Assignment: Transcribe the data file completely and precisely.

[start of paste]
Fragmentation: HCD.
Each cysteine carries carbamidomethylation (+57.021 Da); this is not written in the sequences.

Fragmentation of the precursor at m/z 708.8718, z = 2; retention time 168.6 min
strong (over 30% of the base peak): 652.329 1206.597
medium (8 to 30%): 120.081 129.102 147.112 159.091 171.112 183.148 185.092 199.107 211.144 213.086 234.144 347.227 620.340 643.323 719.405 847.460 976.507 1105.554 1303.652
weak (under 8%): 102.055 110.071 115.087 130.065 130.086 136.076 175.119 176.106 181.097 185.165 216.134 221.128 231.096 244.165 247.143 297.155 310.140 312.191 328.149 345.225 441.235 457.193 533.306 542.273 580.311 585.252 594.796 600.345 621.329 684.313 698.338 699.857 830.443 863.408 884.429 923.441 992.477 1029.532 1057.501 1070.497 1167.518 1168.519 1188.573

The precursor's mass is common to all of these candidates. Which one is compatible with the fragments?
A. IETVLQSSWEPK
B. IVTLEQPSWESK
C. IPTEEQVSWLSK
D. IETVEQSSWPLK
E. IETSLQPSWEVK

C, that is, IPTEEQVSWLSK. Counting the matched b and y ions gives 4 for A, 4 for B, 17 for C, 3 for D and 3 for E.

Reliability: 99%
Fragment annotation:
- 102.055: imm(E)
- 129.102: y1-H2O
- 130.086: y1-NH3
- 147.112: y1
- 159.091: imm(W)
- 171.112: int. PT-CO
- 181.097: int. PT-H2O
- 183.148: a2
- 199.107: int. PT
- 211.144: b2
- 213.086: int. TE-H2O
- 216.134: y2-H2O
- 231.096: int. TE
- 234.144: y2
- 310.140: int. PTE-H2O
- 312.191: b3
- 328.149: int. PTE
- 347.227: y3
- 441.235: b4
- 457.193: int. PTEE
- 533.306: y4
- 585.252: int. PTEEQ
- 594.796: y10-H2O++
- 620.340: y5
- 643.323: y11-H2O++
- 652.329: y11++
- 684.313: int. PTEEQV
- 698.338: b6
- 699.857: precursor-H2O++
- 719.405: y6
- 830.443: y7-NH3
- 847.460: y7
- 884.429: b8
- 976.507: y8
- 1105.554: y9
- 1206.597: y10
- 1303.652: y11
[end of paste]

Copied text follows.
Fragmentation: HCD.
Each cysteine carries carbamidomethylation (+57.021 Da); this is not written in the sequences.

Fragmentation of the precursor at m/z 708.8718, z = 2; retention time 168.6 min
strong (over 30% of the base peak): 652.329 1206.597
medium (8 to 30%): 120.081 129.102 147.112 159.091 171.112 183.148 185.092 199.107 211.144 213.086 234.144 347.227 620.340 643.323 719.405 847.460 976.507 1105.554 1303.652
weak (under 8%): 102.055 110.071 115.087 130.065 130.086 136.076 175.119 176.106 181.097 185.165 216.134 221.128 231.096 244.165 247.143 297.155 310.140 312.191 328.149 345.225 441.235 457.193 533.306 542.273 580.311 585.252 594.796 600.345 621.329 684.313 698.338 699.857 830.443 863.408 884.429 923.441 992.477 1029.532 1057.501 1070.497 1167.518 1168.519 1188.573

The precursor's mass is common to all of these candidates. Which one is compatible with the fragments?
A. IETVLQSSWEPK
B. IVTLEQPSWESK
C. IPTEEQVSWLSK
D. IETVEQSSWPLK
E. IETSLQPSWEVK

C, that is, IPTEEQVSWLSK. Counting the matched b and y ions gives 4 for A, 4 for B, 17 for C, 3 for D and 3 for E.

Reliability: 99%
Fragment annotation:
- 102.055: imm(E)
- 129.102: y1-H2O
- 130.086: y1-NH3
- 147.112: y1
- 159.091: imm(W)
- 171.112: int. PT-CO
- 181.097: int. PT-H2O
- 183.148: a2
- 199.107: int. PT
- 211.144: b2
- 213.086: int. TE-H2O
- 216.134: y2-H2O
- 231.096: int. TE
- 234.144: y2
- 310.140: int. PTE-H2O
- 312.191: b3
- 328.149: int. PTE
- 347.227: y3
- 441.235: b4
- 457.193: int. PTEE
- 533.306: y4
- 585.252: int. PTEEQ
- 594.796: y10-H2O++
- 620.340: y5
- 643.323: y11-H2O++
- 652.329: y11++
- 684.313: int. PTEEQV
- 698.338: b6
- 699.857: precursor-H2O++
- 719.405: y6
- 830.443: y7-NH3
- 847.460: y7
- 884.429: b8
- 976.507: y8
- 1105.554: y9
- 1206.597: y10
- 1303.652: y11